The first image Shame presents is that of a melancholic Brendan lying on his bed staring blankly into the ceiling. In what feels like an eternity, when merely a full minute of the same image playing, Brendan does nothing. He simply lies in bed, and it’s only after the alarm goes off that his eyes begin to take a mild shift. He doesn’t get up right away, and that says something. Naturally, an early morning alarm is the last thing anyone wants to be woken up to. But, because Brenden is already presented to us awake, and with a momentary pause prior to taking action into getting up, that already speaks of some sense of despair lingering in his mind. This mere opening, combined with the tragically laced feeling Harry Escott’s score works well to compose, we’re are made aware that not only does Brendan live alone, but his existence seems both routine and boring, even if the momentary satisfaction his addiction provides does prevent him from fully succumbing to despair. But the fact that he is alone doesn’t just speak about what type of character he is, when the idea of isolation is something that plays out as a major but incredibly subtle theme within the narrative of Shame.
Shame And Post Industrial Era Capitalism
“In the development of both capitalism and communism, as we visualize them in the next fifty or a hundred years, the processes that encourage human alienation will continue.”
- Erica Fromm
For those unfamiliar with Erick Fromm, he was a philosopher, as well as a critic of capitalism. Now, although he commended on the innovative aspects capitalism provided for society in freeing it from the more group-oriented feudalism of medieval society, it doesn’t change the fact that the freedom it provided every individual person with also became a burden few could truly fathom. His book, “Escape From Freedom” explored this concept, and how despite the number of choices an individual is given, the fact that they have that freedom itself works as a double-edged sword. A much simpler way of putting it is that it is the burden of having too many options within the perspective of an individual who is no longer subservient to a much larger group that still works against them. As free as a person in a post-industrial society can feel, having the option to choose between some variation of the workforce or a much bolder entrepreneurial venture can still be unnerving in the sense when weighing the chances of success or failure. This despairing notion creates sufficient anxiety, and it further adds to the fact that the current monetary system we live under is that of a fiat system where the value of money is only depreciating, hence killing and yet giving birth to new options, as well as greater anxieties.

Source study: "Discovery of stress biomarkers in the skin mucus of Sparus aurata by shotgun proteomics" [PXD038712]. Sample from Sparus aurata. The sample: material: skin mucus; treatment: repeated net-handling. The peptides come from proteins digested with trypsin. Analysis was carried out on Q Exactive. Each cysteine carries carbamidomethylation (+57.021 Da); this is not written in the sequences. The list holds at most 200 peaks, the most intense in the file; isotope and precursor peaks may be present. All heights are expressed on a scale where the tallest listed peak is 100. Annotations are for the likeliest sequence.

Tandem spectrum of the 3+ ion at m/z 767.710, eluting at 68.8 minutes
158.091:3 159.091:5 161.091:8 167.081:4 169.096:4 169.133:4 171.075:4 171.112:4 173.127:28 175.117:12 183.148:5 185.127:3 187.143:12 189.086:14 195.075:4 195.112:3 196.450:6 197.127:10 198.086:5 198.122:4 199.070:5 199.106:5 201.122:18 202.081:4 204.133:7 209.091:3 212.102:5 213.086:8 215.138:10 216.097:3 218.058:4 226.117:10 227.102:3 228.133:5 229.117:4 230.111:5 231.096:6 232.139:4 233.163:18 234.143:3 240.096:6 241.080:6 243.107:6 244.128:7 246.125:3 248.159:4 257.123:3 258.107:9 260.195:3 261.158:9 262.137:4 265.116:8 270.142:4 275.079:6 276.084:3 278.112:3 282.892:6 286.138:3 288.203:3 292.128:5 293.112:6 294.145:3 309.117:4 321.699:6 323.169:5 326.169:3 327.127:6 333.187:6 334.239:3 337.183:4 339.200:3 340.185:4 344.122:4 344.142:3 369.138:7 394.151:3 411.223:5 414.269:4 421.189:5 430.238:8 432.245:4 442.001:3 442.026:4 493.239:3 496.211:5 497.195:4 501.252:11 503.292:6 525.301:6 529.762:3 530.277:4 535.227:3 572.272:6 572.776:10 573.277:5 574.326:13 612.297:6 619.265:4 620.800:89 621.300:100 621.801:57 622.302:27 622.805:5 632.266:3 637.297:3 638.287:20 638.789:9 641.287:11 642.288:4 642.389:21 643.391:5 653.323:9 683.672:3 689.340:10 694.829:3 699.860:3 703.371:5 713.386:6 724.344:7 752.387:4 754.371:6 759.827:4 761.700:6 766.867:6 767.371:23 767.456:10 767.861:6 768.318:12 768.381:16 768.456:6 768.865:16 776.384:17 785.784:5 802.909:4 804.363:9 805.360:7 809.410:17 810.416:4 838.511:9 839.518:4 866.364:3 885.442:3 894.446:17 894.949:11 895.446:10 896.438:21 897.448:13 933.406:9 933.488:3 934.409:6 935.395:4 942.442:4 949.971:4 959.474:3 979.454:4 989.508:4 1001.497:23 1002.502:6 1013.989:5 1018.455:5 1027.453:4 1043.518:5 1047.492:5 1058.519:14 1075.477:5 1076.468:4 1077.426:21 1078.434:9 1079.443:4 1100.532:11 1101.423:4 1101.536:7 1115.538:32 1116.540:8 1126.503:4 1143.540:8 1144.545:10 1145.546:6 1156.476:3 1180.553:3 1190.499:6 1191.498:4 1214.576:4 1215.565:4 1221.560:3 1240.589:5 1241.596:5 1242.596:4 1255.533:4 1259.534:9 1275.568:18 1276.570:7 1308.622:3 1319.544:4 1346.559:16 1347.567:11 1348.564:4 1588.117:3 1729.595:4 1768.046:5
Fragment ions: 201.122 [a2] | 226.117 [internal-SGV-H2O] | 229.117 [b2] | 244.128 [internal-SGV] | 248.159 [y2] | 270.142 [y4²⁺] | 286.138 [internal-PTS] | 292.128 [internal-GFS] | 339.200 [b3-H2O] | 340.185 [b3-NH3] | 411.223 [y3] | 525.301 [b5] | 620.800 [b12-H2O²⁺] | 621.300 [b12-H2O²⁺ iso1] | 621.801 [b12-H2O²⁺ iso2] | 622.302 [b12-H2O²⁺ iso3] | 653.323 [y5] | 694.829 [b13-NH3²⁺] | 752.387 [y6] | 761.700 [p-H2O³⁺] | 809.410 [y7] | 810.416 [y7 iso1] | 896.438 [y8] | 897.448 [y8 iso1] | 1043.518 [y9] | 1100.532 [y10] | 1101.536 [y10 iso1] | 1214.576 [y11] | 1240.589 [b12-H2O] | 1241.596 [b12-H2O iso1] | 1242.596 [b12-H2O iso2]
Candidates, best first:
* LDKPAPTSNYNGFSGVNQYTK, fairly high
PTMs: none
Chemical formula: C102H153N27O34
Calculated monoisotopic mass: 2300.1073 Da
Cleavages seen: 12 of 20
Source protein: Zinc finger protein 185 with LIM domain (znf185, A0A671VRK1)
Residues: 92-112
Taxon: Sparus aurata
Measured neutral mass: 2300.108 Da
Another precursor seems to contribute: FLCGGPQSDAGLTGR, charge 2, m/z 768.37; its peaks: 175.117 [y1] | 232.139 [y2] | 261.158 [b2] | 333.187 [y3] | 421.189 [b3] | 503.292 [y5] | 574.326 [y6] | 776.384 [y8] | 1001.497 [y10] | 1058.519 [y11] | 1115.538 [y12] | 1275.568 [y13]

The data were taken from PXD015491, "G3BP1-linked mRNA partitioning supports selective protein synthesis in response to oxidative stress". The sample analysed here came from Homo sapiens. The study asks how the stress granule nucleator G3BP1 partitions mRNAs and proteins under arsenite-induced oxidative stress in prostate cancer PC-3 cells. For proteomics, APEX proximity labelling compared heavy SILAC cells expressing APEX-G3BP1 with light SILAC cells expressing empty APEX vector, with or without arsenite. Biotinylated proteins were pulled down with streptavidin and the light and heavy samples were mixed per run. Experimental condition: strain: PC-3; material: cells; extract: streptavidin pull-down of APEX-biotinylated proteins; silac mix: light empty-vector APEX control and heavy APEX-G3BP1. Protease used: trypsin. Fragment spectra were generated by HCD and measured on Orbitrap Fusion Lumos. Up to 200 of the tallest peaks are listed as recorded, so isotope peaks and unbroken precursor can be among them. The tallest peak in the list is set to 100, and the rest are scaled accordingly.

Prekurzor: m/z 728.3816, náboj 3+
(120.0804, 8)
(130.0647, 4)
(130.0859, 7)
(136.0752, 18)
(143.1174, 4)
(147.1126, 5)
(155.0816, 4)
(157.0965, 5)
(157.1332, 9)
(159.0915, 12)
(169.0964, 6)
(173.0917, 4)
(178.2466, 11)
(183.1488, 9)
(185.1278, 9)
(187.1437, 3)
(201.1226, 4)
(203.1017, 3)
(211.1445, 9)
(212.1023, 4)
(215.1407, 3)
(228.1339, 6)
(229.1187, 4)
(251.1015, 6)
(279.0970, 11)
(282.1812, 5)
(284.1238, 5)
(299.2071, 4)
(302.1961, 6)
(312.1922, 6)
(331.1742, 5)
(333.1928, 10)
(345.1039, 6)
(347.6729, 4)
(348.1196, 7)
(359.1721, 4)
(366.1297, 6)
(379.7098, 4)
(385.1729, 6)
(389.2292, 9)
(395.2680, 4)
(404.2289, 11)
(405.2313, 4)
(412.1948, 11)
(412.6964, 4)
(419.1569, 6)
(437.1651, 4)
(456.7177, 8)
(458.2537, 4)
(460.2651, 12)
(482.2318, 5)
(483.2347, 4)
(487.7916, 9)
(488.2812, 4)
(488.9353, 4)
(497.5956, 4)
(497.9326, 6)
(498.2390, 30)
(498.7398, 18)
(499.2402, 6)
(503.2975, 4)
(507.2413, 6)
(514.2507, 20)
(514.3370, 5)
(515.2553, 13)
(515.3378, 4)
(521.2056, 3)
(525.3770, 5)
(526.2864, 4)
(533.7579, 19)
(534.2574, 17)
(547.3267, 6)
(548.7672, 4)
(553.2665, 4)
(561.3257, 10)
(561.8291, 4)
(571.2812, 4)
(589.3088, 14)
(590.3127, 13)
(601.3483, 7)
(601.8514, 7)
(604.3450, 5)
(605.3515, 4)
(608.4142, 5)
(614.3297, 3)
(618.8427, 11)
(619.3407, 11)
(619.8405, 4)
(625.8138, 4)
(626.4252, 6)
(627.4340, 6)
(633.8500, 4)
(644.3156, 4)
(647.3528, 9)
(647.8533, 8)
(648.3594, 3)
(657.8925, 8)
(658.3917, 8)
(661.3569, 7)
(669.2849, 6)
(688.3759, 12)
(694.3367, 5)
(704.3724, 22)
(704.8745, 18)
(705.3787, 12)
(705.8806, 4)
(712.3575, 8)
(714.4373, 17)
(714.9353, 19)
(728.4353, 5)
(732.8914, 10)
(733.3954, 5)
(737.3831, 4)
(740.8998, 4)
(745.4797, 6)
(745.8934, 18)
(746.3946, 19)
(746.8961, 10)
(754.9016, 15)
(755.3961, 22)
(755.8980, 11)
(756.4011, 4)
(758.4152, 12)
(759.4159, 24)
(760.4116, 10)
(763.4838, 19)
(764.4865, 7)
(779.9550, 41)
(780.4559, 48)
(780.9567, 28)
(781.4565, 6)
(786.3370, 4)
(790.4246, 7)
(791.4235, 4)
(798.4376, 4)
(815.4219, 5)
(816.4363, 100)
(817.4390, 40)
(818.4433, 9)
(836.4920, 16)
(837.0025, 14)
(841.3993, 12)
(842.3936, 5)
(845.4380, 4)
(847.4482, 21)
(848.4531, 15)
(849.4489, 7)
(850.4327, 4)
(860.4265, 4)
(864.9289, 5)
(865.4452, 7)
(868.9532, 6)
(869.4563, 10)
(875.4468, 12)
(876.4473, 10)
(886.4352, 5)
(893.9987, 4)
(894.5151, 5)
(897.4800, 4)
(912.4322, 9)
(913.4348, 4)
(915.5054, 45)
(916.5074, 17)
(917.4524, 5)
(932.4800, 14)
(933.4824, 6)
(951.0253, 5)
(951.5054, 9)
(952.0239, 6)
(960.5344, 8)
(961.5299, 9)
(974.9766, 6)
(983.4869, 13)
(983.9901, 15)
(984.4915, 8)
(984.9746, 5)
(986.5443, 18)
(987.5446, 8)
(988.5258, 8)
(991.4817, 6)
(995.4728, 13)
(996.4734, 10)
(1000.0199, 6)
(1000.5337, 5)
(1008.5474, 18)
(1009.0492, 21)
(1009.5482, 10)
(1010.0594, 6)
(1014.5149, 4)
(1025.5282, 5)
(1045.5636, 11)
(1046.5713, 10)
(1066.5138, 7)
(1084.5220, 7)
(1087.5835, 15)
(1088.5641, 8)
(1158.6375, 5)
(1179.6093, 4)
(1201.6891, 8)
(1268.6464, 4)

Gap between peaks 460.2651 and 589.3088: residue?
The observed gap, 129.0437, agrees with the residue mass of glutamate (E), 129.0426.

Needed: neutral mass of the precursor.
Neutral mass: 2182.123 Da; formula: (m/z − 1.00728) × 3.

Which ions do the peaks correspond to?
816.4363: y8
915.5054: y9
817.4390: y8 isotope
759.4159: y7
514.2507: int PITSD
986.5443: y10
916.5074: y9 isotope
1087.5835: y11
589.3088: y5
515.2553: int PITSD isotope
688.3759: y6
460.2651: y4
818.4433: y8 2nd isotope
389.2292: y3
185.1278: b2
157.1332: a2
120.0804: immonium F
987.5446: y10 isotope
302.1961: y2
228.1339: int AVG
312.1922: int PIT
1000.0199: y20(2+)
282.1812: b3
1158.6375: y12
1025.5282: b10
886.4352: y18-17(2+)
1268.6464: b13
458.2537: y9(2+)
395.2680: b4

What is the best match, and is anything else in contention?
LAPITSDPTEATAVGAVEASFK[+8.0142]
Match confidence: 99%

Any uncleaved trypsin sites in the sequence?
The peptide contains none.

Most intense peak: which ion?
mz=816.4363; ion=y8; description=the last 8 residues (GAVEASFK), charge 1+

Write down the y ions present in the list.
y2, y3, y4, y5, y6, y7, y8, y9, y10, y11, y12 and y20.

A setting like New York is perfect for a film like Shame. Not only does the size and scope of Manhattan add more to the feeling of isolation that characterizes the suffering characters like Brendan and his sister Sissy (Carey Mulligan) experience, but it adds a layer of intimacy that has often given New York a level of attraction that so many people of various industries can’t help but want to be there for the sake of being there. The sheer beauty of this landmark city has only given greater flare to the myth that anyone could easily become rich as much as they could end up poor in just a matter of a few simple choices. In the end, though, the freedom that comes with such individualistic responsibility alone provides the added bonus of isolation that works well to kill off all the bits that make a person human.